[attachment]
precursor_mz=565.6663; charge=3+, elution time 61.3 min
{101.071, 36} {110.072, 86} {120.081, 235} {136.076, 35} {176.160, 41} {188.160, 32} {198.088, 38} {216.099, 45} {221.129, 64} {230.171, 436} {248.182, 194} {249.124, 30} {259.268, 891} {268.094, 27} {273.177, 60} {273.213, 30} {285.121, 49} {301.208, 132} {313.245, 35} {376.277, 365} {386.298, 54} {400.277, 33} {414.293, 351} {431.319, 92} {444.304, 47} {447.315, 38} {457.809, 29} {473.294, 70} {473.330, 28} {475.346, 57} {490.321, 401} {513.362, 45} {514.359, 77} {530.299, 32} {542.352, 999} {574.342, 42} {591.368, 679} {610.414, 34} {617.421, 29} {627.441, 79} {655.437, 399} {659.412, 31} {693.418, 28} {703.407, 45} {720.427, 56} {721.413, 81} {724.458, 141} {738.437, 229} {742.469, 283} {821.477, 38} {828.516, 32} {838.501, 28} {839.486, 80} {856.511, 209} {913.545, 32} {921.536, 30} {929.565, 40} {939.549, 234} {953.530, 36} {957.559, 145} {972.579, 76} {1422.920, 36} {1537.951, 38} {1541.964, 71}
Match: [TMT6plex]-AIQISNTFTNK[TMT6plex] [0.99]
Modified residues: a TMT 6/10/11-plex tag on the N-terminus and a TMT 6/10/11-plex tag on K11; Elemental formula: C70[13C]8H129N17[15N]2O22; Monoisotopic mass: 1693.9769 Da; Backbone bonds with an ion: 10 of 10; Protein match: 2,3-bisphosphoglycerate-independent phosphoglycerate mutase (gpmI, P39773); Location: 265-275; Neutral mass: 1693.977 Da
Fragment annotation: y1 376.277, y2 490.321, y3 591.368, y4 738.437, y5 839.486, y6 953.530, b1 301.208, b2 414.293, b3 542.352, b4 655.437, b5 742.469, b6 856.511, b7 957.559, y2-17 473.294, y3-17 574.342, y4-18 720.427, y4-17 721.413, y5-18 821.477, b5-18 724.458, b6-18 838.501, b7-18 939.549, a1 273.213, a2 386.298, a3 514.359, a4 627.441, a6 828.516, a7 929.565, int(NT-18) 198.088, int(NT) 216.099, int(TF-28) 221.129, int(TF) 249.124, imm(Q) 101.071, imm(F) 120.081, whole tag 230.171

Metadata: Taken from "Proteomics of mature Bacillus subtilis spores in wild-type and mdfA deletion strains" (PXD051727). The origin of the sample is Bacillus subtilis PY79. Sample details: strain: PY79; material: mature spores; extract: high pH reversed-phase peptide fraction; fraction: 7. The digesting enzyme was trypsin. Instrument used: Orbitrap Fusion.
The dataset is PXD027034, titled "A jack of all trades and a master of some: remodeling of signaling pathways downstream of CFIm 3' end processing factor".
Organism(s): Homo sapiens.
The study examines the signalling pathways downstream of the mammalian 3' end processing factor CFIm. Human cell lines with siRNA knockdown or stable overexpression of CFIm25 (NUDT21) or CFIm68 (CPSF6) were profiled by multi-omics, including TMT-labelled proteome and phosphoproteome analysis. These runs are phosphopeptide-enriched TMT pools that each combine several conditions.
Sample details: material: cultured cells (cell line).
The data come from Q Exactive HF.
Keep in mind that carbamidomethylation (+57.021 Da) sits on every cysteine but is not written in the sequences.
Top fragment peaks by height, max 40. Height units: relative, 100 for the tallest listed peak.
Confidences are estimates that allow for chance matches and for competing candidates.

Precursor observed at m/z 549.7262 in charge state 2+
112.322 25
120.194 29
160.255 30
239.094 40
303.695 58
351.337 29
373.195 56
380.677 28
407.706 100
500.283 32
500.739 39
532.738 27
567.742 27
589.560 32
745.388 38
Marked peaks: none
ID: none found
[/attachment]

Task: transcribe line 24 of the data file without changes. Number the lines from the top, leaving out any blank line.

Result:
407.706 100